Arzawa = Razawa?
Douglas G Kilday
acnasvers at hotmail.com
Wed Mar 28 12:20:01 UTC 2001
Eduard Selleslagh (22 Mar 2001) wrote:
>What I'm missing in this discussion (unless I overlooked it, in which case I
>apologize) is the possibility that the t-r-s-k sequence might actually be a
>t-r-s-sk sequence, with the well-known IE -sk- element for adjectives (Fales,
>Faliscus). The t-r-s-n sequence might contain an -n- found in ethnonyms
>etc.(Lat. -e/anus). If I'm right, we only have to consider t-r-s or t-r-r(h)
>which might actually be two variants (s>r or r>s) of the same thing.
I don't consider the matter settled, but what little evidence there is
points to infixed /k/, not /sk/. The Iguvian Tables contain the passage
(I.b:16-7; Etruscan letters) <enumek etur'stamu tuta tar'inate trifu
tar'inate turskum naharkum numem iapuzkum numem> 'then drive from (our)
borders the civitas Tadinas (i.e. the Tadinates, inhabitants of the Picene
city of Tadinae), the tribus Tadinas (i.e. the whole "tribe" living around
Tadinae), the (nomen) Tuscum (i.e. Etruscan nation), the nomen Narcum (i.e.
dwellers in the Nar valley, prob. Sabines), (and) the nomen Iabuscum (i.e.
Messapian nation)'. This is partially reprised (VI.b:58-9; Latin letters)
<totam tarsinatem trifo tarsinatem tuscom naharcom iabuscom nome>.
The older Umbrian passage contains three 2nd-decl. ethnic adjectives.
<Naharkum> contains a hydronym and -kum, that is infixed /k/ plus the
2nd-decl. neut. sg. acc. suffix. <Iapuzkum> has before -kum an assibilated
form of Iapud-, variant of Iapug-, used to denote Messapians (Strabo
VI.277). It is thus reasonable to divide Turs-kum, with Turs- the same
ethnic stem as is found in Gk. <Turse:noi>. Alternative divisions Turs-skum
and Tursk-kum can't be rigorously excluded, but IMHO are much less likely.
The younger passage suggests that Latin <Tuscus> was borrowed from Late
Umbrian, in which original /r/ has been absorbed before /s/, while the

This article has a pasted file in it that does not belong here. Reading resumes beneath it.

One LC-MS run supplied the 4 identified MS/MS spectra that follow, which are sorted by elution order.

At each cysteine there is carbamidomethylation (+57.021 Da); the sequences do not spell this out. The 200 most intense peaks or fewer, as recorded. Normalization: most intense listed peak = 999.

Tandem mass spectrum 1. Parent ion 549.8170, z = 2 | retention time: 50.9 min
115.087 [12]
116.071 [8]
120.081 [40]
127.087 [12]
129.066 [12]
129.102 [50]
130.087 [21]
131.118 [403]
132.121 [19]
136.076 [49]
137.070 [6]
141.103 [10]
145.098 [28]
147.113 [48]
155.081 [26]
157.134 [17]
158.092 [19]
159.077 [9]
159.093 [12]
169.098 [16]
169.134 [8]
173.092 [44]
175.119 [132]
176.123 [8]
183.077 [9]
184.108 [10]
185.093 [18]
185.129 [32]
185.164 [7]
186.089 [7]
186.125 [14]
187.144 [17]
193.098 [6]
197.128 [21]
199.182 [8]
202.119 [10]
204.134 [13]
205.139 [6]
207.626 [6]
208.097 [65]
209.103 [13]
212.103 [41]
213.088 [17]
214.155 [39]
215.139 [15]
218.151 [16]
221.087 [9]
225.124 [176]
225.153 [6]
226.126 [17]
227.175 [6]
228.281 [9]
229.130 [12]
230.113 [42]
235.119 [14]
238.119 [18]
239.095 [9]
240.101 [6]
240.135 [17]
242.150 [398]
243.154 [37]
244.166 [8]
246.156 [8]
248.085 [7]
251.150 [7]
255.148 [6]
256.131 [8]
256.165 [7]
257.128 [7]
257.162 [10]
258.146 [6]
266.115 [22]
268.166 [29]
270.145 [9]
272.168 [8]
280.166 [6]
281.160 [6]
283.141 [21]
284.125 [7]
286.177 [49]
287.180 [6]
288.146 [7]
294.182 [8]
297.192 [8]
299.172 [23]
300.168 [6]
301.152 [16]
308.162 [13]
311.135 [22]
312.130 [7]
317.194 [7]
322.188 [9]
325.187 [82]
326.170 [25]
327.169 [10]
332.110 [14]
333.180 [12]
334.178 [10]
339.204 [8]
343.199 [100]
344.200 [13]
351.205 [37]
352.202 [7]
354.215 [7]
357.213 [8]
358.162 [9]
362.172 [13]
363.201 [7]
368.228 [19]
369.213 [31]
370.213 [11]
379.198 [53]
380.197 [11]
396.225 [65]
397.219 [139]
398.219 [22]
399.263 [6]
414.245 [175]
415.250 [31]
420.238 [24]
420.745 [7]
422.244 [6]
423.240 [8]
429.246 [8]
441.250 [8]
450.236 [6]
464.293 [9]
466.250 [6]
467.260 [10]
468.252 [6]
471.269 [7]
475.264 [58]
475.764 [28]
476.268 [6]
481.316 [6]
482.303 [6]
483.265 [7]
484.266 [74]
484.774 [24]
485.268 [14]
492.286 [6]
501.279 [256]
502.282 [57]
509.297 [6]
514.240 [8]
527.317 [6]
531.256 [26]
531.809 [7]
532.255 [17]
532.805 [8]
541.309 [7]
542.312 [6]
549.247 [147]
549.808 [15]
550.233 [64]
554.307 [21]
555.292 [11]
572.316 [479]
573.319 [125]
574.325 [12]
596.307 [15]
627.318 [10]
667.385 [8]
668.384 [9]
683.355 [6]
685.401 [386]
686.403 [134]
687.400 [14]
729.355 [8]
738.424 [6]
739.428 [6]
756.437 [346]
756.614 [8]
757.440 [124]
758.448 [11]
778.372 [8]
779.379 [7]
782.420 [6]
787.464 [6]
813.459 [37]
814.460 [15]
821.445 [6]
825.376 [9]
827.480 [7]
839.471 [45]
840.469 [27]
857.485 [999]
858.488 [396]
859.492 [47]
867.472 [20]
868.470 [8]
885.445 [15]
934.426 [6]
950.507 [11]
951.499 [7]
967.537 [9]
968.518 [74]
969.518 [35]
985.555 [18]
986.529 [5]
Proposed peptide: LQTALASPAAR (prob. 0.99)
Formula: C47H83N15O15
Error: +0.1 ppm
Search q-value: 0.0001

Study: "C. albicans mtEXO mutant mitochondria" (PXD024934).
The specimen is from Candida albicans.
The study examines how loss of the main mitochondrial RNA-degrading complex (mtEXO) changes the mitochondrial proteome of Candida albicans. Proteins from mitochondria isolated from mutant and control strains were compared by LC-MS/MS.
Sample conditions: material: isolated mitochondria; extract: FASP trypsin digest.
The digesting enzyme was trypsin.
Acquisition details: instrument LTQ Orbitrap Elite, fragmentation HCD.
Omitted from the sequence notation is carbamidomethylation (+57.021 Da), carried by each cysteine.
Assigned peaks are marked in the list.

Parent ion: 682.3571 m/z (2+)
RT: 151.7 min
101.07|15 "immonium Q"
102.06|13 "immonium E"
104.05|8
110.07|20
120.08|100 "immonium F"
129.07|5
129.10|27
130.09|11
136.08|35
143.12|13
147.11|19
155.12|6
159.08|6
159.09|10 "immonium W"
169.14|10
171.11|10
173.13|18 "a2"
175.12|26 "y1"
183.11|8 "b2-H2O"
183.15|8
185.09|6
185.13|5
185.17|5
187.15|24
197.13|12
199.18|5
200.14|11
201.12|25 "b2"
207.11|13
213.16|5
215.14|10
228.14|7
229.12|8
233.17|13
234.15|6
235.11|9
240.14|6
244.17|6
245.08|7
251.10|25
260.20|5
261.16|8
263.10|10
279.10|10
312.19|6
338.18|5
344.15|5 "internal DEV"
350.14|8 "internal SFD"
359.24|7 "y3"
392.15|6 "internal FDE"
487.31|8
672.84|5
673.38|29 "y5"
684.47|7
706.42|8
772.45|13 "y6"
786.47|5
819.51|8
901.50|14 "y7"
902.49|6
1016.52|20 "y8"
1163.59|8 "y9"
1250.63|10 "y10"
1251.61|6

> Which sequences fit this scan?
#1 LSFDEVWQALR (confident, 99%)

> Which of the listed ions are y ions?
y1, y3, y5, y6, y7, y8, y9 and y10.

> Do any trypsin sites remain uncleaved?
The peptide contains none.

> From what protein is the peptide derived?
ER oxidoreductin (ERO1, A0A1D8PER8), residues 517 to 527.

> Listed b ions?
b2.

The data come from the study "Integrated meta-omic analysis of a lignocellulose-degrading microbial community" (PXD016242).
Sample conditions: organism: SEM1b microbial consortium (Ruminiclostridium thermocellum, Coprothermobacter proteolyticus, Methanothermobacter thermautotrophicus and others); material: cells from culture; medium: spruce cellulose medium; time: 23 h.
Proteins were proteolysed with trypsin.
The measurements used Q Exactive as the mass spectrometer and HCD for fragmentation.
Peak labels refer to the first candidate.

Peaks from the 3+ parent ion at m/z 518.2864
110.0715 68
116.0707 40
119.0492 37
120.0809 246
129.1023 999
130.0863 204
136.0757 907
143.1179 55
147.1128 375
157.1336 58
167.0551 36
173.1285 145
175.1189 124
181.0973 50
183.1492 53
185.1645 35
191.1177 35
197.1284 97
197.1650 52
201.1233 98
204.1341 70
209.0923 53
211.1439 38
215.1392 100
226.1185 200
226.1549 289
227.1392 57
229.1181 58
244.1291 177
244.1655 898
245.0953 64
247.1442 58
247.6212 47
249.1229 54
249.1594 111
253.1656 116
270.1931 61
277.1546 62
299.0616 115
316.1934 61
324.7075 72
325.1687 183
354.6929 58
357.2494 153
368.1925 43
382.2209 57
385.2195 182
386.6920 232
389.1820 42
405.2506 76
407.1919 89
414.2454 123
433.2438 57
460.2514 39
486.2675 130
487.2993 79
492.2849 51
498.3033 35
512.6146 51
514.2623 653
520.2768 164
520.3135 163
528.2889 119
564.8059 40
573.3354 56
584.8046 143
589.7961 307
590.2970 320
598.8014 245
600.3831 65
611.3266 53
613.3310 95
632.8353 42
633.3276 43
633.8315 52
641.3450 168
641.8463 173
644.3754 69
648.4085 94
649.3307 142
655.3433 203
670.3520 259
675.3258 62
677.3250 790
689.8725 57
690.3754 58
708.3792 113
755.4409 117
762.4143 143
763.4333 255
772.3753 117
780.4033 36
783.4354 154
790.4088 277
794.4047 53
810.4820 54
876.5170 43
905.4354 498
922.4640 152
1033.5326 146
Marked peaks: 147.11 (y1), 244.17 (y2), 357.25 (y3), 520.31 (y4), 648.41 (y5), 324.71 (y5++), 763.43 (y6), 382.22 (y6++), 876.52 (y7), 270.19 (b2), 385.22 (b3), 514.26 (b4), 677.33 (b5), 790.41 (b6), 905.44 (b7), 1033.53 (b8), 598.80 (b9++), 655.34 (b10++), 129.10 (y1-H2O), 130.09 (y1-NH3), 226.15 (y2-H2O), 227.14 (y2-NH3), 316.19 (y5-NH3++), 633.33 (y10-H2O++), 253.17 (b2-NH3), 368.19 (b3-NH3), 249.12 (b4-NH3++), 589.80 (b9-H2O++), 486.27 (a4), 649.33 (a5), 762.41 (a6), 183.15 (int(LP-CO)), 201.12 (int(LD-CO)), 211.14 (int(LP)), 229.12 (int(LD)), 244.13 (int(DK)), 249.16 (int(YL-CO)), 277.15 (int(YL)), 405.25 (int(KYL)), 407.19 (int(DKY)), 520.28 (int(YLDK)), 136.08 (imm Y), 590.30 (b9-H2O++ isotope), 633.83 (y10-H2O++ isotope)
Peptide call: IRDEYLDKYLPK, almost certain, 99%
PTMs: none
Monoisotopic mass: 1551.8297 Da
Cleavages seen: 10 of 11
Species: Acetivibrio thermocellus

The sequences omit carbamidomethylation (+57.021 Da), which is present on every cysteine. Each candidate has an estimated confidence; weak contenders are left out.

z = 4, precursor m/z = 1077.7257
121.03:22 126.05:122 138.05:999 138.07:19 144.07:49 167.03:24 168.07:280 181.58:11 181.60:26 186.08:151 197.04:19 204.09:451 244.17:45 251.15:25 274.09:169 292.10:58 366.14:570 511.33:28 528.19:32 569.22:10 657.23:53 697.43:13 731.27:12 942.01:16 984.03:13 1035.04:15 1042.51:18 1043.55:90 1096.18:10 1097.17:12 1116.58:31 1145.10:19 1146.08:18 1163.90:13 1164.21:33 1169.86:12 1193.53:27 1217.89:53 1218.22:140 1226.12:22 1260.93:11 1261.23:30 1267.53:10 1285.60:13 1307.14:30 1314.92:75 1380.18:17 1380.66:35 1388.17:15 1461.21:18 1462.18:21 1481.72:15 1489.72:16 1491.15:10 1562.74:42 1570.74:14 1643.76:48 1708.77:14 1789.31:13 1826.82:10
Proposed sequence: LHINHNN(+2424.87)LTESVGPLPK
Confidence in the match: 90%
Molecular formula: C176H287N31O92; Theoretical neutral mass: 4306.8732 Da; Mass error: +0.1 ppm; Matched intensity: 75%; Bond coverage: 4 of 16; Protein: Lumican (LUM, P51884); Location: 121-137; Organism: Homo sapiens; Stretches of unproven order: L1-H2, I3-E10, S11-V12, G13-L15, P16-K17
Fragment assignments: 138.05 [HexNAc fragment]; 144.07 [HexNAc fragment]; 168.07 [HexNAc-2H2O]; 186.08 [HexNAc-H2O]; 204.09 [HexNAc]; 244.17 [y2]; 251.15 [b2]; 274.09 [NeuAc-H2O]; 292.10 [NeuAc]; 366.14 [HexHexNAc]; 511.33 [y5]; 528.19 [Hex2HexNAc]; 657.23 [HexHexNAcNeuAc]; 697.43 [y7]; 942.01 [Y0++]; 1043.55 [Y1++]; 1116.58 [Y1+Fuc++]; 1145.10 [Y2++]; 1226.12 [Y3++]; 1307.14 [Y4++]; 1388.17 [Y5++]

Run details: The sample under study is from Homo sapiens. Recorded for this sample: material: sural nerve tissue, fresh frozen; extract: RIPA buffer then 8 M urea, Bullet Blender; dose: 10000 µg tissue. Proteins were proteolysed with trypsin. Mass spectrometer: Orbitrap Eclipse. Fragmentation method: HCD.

presumed trilled fricative /r'/ resulting from assibilated /d/ has proceeded
into a new /rs/.
The older Umbrian text does not antedate 400 BCE. The golden fibula of
Clusium (ca. 600 BCE) has an Etruscan text which in Heurgon's recension is
<mi arathia velaves'nas' zamathi mamurke mulvenike tursikina> 'I am the
golden (object) of Arath Velavesna; Mamurke Tursikina dedicated (me)'. The
native suffix -na is the most common formant in Etruscan gentilicia. The
structure of Tursikina, however, strongly suggests modification of an
Umbrian gentilicium *Tursikis. A parallel Etr. gent. of Caere, Vestiricina
(ca. 550 BCE), is known to be derived from the Oscan gent. Vestirikis.
Clusium and the ager Clusinus had both Etruscan and Umbrian communities.
Mamurke Tursikina probably lived among the Umbrians (hence his Italic
praenomen) but had Etruscan ancestry, so his gentilicium meant 'Etruscan'.
If the infix /sk/ had been used in the presumed Umbrian form, it is highly
unlikely that Etruscan would split the cluster. Other Archaic Etruscan
gentilicia, such as the well-known Feluske, contain it.
I didn't make clear in earlier postings that <Trsk> refers to a separate
text, not a mere sequence of consonants. An amphora from Milan reads
<trskmetr LXXVI s>, obviously a metrologic inscription: the vessel holds 76
units of liquid measure. <Trskmetr> presumably stands for *Turskna metru
'Etruscan measure'; <metru> from Gk. <metron> is otherwise attested. <S>
probably abbreviates <sun>, a unit roughly equal to a pint. A smaller
amphora reads <sun X>. Probably the Etruscan and Ligurian standards of
measure were different. In the good old pre-metric days we had containers
marked "5 U.S. gallons" so that Canadians would know they weren't getting 5
full Imperial gallons.
The alternative favored by Buffa is that the <sun> 'pint' was fixed, and
<metr> stands for <metreta>, from Gk. <metre:te:s>, a large unit of liquid
measure. The Ligurian metreta had 80 pints, and Buffa figured the Etruscan
had only 76, with the inscription meaning 'Etruscan metreta, 76 pints'. I
can't fathom why anyone would define a large unit as 76 small units, and
specifying both units would be redundant. It seems more likely that this
vessel just turned out to contain 76 Etruscan pints.
I don't have a date for this amphora, but it probably postdates 400 BCE.
These examples don't necessarily tell us what the Etruscans called
themselves. Whether Turs- was originally a self-name or an other-name
remains an open question.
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